NBC: A Case of Saturday Night Live On the Go

Jul 24, 2015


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Article ImageCOMPANY: NBC Entertainment

The National Broadcasting Company is one of the oldest television networks in the country. NBC Entertainment Digital oversees NBC's late night, primetime, and daytime initiatives across all digital platforms, producing both derivative and web-exclusive programming and building digital products, extending the broadcast experience through collaborations with partners and targeted social outreach.

(nbc.com)

BUSINESS CHALLENGE: For the 40th anniversary of Saturday Night Live, NBC wanted to introduce a new app that would make it easier for viewers on the go to connect with any one of the show's thousands of sketch comedy pieces.

VENDOR OF CHOICE: MarkLogic

MarkLogic describes itself as "a new generation database that is built with a flexible data model to store, manage, and search today's data, without sacrificing any of the data resiliency and consistency features of last-generation relational databases."

(marklogic.com)


THE PROBLEM IN-DEPTH

"Live from New York, it's Saturday Night!" is one of TV's most famous phrases, and NBC wanted to let people hear it anytime they desired - no matter where they were. Michael Martin, SVP, NBC digital product, technology & operations, says the goal of a new SNL app was not just to build something "that did justice to SNL as an icon in the American pop-culture comedy landscape for the last 40 years," but also "to do something we hadn't really seen happen with SNL content ... which was basically unlock binging as a user behavior."

Martin says that, with dramas, "people very clearly binge-watch on digital platforms, where they'll watch episode after episode after episode." But for people who watch sketch comedy on digital platforms, particularly a comedy show with the history that SNL has, "people have a tendency to watch really just one sketch, one clip, and then move on," Martin says.

"So what we wanted to do was basically do something [that encouraged] the binging that we saw on dramas," he says.

THE SOLUTION

There was already an NBC app with full episodes of SNL, but the network envisioned something different for an app dedicated to he sketch show.

"Individual sketches perform sometimes incredibly well on digital," Martin says. "They become very viral; people have a tendency to go watch them millions and millions of times." But this doesn't necessarily translate to episodes as a whole being watched over and over, he says.

"So what we did in building the app was try to come up with features that would solve some of the impediments that we discovered which kept people from binging sketch comedy," Martin says.

A big hurdle, he says, is that the sketches on SNL are "extremely varied," encompassing not just different players and eras, but topics, including political sketches, commercial parodies, pop culture references, and more. The goal was to figure out what each viewer liked about a particular sketch, and what they'd want to see next.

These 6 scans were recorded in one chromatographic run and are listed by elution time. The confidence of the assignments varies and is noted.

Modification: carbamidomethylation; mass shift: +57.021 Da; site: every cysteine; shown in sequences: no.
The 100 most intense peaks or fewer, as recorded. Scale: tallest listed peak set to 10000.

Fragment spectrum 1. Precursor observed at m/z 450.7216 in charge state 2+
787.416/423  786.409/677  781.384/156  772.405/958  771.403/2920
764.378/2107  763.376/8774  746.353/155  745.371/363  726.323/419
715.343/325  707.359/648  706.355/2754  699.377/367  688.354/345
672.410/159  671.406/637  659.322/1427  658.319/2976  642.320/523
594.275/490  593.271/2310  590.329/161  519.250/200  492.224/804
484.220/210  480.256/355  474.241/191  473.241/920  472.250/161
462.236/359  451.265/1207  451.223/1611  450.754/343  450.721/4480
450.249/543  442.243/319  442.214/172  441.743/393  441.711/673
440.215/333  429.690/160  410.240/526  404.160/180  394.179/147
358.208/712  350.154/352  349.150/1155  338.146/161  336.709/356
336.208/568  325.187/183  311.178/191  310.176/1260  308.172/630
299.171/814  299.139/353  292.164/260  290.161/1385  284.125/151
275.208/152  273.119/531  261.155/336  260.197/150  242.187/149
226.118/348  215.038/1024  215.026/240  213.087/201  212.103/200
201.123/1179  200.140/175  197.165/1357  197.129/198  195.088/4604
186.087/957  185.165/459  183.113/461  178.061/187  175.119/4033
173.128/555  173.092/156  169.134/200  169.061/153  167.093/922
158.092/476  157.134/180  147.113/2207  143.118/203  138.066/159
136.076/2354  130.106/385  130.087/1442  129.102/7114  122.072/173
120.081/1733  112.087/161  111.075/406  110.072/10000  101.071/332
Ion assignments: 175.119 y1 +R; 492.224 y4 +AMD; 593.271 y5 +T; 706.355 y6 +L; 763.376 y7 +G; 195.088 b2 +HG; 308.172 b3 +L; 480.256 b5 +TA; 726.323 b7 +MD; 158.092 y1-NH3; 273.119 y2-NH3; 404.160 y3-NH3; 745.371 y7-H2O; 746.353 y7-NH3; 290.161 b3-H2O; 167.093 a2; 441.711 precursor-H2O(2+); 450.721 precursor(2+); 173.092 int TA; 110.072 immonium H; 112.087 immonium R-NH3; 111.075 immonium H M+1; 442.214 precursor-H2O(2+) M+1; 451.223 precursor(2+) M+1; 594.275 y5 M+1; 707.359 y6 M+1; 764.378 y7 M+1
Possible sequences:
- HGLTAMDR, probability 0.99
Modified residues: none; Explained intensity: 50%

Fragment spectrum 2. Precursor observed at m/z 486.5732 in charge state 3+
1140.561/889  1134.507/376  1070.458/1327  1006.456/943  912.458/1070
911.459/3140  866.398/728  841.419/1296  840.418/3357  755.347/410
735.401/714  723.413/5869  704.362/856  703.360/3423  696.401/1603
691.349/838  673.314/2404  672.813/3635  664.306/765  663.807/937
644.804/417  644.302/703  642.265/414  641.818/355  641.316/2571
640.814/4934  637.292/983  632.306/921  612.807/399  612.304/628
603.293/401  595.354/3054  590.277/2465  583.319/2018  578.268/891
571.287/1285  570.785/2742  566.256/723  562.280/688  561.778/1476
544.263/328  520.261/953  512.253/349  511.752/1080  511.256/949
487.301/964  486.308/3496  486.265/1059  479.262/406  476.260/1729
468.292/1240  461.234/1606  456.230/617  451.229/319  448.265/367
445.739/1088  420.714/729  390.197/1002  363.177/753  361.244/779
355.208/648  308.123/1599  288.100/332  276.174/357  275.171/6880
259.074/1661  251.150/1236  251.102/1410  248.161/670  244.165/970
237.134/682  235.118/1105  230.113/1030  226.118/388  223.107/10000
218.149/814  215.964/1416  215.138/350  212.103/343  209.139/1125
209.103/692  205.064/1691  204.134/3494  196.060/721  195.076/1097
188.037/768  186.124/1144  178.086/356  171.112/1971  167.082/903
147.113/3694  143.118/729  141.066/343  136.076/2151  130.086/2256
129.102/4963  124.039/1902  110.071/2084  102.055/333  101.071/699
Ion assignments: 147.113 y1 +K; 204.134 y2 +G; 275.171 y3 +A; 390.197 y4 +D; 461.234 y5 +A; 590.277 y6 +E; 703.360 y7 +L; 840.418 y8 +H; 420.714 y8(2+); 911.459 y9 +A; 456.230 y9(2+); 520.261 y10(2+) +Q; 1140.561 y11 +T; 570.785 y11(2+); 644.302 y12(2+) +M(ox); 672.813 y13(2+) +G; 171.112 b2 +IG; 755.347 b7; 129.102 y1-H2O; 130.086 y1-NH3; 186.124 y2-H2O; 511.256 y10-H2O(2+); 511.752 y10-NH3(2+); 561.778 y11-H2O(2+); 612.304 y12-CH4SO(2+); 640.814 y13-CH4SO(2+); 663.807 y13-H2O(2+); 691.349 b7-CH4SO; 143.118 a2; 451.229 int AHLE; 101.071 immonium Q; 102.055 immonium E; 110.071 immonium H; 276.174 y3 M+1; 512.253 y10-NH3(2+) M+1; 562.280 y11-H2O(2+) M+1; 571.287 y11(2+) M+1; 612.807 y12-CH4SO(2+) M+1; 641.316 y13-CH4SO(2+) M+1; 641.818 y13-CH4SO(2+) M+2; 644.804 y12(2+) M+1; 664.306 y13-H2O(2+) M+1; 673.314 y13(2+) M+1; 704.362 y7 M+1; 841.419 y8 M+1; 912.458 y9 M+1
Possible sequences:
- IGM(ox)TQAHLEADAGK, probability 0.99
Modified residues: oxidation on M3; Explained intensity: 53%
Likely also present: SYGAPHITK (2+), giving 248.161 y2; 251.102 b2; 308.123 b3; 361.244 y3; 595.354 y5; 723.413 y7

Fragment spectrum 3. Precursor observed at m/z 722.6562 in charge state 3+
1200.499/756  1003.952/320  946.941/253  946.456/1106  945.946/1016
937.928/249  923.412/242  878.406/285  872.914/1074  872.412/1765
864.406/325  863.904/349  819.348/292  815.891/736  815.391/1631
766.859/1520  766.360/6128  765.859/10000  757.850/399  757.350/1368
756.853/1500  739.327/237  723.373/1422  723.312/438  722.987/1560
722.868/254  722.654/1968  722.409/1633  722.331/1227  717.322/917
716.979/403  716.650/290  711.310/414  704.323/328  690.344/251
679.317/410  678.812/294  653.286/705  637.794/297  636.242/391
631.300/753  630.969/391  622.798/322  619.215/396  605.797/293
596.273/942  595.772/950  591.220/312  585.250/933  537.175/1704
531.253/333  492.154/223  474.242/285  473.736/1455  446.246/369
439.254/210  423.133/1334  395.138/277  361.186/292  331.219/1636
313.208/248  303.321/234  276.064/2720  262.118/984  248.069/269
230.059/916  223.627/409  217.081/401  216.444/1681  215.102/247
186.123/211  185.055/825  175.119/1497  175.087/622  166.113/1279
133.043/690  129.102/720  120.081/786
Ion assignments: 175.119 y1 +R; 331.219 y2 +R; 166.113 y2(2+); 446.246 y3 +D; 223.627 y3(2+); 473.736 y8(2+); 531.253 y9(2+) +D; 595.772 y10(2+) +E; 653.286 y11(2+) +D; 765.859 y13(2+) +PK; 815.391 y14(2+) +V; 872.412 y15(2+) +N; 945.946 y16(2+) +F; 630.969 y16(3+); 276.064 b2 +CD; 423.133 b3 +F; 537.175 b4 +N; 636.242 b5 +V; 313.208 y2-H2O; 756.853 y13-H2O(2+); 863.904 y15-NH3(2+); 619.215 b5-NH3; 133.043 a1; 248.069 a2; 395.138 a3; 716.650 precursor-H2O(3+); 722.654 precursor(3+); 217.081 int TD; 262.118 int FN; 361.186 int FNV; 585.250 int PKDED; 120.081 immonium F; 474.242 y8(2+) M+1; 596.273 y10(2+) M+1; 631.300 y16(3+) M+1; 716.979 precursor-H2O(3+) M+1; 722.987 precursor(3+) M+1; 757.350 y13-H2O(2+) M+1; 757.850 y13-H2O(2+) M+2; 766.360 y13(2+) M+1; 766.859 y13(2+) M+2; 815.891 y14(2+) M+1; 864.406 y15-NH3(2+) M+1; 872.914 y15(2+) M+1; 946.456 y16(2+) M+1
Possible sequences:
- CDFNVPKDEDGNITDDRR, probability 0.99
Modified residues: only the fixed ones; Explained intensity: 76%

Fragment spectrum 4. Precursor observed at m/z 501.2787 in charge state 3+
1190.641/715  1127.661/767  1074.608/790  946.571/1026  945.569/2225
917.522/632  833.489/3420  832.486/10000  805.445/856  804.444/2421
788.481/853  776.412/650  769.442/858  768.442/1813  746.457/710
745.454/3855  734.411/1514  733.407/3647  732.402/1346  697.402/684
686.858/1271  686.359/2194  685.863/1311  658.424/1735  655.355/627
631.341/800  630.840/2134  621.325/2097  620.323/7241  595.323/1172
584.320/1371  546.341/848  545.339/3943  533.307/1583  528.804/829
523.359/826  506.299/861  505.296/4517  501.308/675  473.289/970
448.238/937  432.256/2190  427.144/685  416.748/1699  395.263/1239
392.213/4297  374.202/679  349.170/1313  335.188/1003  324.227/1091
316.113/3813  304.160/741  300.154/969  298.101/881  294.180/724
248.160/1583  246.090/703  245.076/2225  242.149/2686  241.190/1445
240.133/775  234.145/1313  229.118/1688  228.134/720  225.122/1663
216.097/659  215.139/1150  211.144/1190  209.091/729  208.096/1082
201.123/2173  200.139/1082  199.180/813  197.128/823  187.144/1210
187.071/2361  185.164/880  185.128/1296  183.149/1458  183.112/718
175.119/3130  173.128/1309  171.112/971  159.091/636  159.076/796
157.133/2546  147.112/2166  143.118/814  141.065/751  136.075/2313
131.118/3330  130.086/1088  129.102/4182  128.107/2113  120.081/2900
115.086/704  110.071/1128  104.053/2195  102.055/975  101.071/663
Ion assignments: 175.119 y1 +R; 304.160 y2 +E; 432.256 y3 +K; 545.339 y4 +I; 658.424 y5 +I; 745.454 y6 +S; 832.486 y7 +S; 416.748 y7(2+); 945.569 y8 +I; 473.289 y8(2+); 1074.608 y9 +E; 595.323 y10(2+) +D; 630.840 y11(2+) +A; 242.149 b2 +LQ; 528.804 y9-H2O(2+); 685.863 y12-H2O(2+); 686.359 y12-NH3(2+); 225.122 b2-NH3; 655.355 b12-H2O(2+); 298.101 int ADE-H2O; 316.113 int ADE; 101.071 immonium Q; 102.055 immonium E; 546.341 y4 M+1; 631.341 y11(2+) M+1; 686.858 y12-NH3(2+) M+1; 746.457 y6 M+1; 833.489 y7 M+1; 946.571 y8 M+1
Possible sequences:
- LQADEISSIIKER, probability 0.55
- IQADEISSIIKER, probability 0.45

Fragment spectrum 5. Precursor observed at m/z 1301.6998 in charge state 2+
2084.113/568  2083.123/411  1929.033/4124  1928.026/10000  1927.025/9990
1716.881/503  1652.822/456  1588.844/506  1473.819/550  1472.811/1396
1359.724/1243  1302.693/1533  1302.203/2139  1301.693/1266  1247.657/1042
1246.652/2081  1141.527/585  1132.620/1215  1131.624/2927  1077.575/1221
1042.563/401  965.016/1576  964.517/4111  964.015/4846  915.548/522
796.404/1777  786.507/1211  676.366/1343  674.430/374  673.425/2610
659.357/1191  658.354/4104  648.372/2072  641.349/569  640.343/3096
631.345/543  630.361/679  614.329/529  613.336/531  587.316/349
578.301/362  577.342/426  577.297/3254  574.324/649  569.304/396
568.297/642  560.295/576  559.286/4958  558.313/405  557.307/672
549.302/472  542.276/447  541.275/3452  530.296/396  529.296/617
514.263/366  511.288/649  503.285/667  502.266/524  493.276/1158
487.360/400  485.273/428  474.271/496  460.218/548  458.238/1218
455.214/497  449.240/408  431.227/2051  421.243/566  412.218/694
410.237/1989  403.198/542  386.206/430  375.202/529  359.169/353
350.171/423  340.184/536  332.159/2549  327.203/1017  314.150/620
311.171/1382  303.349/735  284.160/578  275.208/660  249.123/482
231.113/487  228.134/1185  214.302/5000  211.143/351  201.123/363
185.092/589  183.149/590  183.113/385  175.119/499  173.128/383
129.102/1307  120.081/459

"We had to come up with a means by which we could feed [viewers] a neverending ... buffet of sketches that we could be very, very certain were going to be in line with [their] interests," Martin says, adding that traditional recommendation engines were out, because they were based on general popularity and not personal interests.

Martin says NBC hired an "army of librarians" that went through SNL's nearly 6,000 sketches from the past 40 years and re-cataloged them, and then the network built a "predictive engine" to make guesses on what people want to watch in the future.

NBC also tapped MarkLogic to help with the project. "We knew we wanted to use MarkLogic for the semantic aspects," says Eddie Lee, VP, technology, NBC Entertainment Digital. "We could both have the semantic aspects that MarkLogic could provide, as well as being able to build the engine on the same platform."

According to MarkLogic, semantic data can be linked together to form a graph of hundreds of billions of facts and relationships. Using semantics, the company says, organizations can model complex data in a way that both humans and computers can easily understand.

In the case of SNL, says Joe Pasqua, executive vice president, products, MarkLogic, the semantics build a "big graph" that has all the relationships between the different elements - such as characters, actors, what the sketch deals with, and more. As people are watching the content, you can look at those characteristics to unlock a different dimension.

Pasqua says the process is like building a template which lists the types of things that describe what a person is watching, and when they watch something else "you can refine that template."

With semantics, "You're not so much building a big, complex query that's very kind of linear," Pasqua says. "This allows you to say, 'Here's kind of the shape of the kind of thing I'm looking for. Go get me more of those.'"

THE OUTCOME

The SNL app launched for iTunes in February, to coincide with the show's 40th anniversary celebration, and debuted on Android at the end of April. And so far, the response has been "overwhelming," Martin says.

"We've done a number of popular products in the past," Martin says, "but this one is without any doubt and by any metric a breakaway success." He says consumption of the app is "extremely high," and that the network has received a number of thank-you tweets. In fact, Martin adds with a laugh, "Sometimes [people] complain because they got so [distracted by] the app, they spent so long binging from sketch to sketch, that they ran out of battery life."